Series One: Episode Three
We move on to November 1912 and Cora is looking forward to the visit of Evelyn Napier, whom as the son of a peer she sees as a possible husband for Mary. When he comes, however, he has with him Kamal Pamuk, a dashing and handsome Turkish diplomat who has come to England to participate in the Albanian independence negotiations. Rather than consider Napier as a suitor Mary falls heavily for Pamuk. Thomas is also attracted to Pamuk and makes an advance which could get him sacked or worse (homosexuality being an imprisonable offence at the time), but Pamuk offers to keep it secret provided Thomas does something for him – what that is we do not see yet. Meanwhile, Edith is trying to attract Matthew by taking him on tours of the local churches, but while he is fascinated with the architecture he shows no interest in her.
Below stairs two of the servants are trying to make improvements in their lives. Bates has bought a contraption which promises to cure his limp, but it is dangerous and has painful results. Mrs.Hughes, the housekeeper, persuades him to stop using it and shows her compassion in telling Bates that nobody judges him on his disability. Together the two throw the contraption in the lake. Gwen, a housemaid, has been taking a correspondence course to try to qualify as a secretary. This is revealed when O’Brien discovers her typewriter and tells Carson about it. The other servants disapprove, accusing her of thinking herself too good to be in service. However, Bates, Anna and Lady Sybil all encourage her ambition.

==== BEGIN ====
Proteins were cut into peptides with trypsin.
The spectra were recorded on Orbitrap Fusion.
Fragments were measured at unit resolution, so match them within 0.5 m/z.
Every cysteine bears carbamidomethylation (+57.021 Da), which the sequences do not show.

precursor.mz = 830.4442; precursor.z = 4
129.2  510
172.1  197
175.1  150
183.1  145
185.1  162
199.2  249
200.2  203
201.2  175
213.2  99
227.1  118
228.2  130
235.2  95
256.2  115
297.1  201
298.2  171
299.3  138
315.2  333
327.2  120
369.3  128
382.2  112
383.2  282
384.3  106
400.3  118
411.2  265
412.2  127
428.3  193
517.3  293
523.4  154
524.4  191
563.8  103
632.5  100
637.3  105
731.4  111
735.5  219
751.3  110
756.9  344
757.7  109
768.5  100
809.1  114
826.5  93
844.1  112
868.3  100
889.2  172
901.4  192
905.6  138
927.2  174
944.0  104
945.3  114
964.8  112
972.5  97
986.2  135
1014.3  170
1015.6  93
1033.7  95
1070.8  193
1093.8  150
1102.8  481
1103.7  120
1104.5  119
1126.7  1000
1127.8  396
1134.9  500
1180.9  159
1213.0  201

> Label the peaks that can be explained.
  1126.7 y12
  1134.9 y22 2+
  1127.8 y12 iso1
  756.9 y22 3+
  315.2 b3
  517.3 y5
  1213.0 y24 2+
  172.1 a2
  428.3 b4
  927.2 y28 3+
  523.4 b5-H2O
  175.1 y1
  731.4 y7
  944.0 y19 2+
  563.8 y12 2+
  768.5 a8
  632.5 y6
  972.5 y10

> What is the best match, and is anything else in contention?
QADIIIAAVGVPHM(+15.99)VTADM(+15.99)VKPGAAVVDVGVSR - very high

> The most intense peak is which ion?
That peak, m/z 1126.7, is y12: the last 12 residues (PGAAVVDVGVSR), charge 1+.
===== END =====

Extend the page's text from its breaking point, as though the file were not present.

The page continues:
After dinner, Pamuk forces himself on Mary and kisses her against her will. She rejects him even though she has obviously been fascinated by him. Later in the night Pamuk gets Thomas (whom he has in his power due to Thomas’ earlier indiscretion) to lead him to Mary’s room, where she allows Pamuk to seduce her. In the middle of the night, Pamuk dies, and Mary has to ask her mother and Anna, the head housemaid, to smuggle the body back to his own room. The scullery maid Daisy sees them doing this without their knowing. Cora is disgusted with Mary but agrees not to tell the Earl in order to save him distress. Mary is distraught at the events and brushes off Napier, who relinquishes any hopes he had of romance.